House agrees to pay suburbs and lottery winners, but no money coming yet

  • Marty Moylan

    Marty Moylan

  • Bruce Rauner

    Bruce Rauner

 
 
Updated 11/11/2015 12:42 AM

Republicans and Democrats made a rare joint effort to send some long-awaited state money to mayors and Illinois Lottery winners who have been begging for it.

But the money might not be coming soon.

                                                                                                                                                                                                                       
 

Illinois House lawmakers of both parties approved state Rep. Marty Moylan's legislation to send gasoline and gambling tax money to communities that have missed out during the ongoing state budget impasse, an idea Gov. Bruce Rauner endorsed. The Des Plaines Democrat's proposals would mean millions of dollars in money that has been delayed since the state blew past July 1 without a budget in place.

But even in that agreement there was friction that underscored the ongoing budget stalemate that has lasted most of the year.

And because the Illinois Senate still needs to approve -- and isn't scheduled to meet again until next year -- the check isn't yet in the mail, and might not be for a while.

Mayors have complained that without that tax money, their budgets have been hampered and buying road salt for the winter, for example, could be more difficult.

State Rep. Ron Sandack, a Downers Grove Republican, accused Democrats of playing "slimy games" by not adding payments for programs Rauner suggested -- such as vehicle maintenance by the Illinois State Police and road salt for state crews -- to Moylan's proposal.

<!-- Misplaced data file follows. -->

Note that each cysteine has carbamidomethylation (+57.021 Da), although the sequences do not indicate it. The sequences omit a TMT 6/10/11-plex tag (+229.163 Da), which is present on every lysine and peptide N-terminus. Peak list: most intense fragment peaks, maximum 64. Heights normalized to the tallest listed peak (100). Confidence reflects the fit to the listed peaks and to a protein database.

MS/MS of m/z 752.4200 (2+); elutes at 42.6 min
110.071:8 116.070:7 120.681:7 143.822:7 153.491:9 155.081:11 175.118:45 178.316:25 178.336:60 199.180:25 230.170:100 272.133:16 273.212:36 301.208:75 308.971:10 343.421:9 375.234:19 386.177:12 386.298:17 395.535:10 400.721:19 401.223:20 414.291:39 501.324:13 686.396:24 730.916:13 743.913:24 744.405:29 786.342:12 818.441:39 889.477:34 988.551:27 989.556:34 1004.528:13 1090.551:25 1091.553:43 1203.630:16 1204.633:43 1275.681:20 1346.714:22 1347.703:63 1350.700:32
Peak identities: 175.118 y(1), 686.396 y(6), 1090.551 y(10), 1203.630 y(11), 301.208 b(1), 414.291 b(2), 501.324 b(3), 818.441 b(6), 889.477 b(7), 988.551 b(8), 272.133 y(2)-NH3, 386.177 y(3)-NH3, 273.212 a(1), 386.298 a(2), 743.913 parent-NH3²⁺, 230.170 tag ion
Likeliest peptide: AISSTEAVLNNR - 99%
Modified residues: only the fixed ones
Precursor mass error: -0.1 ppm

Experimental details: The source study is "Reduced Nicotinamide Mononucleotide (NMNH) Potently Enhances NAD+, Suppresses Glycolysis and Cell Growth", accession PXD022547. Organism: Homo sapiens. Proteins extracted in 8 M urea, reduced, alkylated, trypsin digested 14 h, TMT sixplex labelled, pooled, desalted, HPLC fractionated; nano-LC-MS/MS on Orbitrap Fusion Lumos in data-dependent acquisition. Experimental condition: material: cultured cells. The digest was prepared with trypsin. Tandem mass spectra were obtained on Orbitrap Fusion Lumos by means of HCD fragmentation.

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"Keeping our roads safe in snowy weather, keeping our veterans fed and keeping our debt obligations paid -- we can all agree these should be bipartisan priorities," a memo from a top Rauner aide read.

Still, Republicans joined Democrats to send the proposal to the Senate.

The dynamics of the budget stalemate in Illinois haven't changed for months, but some lawmakers saw reason for optimism in Rauner's willingness in recent days to compromise on Moylan's plan and on a program that helps low-income families pay for day care.

"I think it's a really healthy signal on everybody's part," said state Sen. Karen McConnaughay, a St. Charles Republican.

State Sen. Tom Cullerton, a Villa Park Democrat, said talk between the sides seems like progress. But he said Rauner giving ground on a day care program he unilaterally cut shouldn't be considered compromise.

Rauner wants pro-business laws that curb union power, while Democrats say he should deal on increasing revenue for key programs before tackling "non-budget" issues.

                                                                                                                                                                                                                       
 

While Rauner relented Monday on child-care eligibility and agreed not to reassess -- and restrict -- seniors from getting service to stay independent, Democrats say they were cut too steeply to begin with.

And Democratic House Speaker Michael Madigan said he didn't see a quick resolution to the state budget war. Rauner, Madigan and other legislative leaders are set to meet at an open meeting Nov. 18, but no agenda has been set.

"Obviously, the governor has restored some programs. That's good," Madigan said. "But we're still a long way away from a final resolution."

• The Associated Press contributed to this story.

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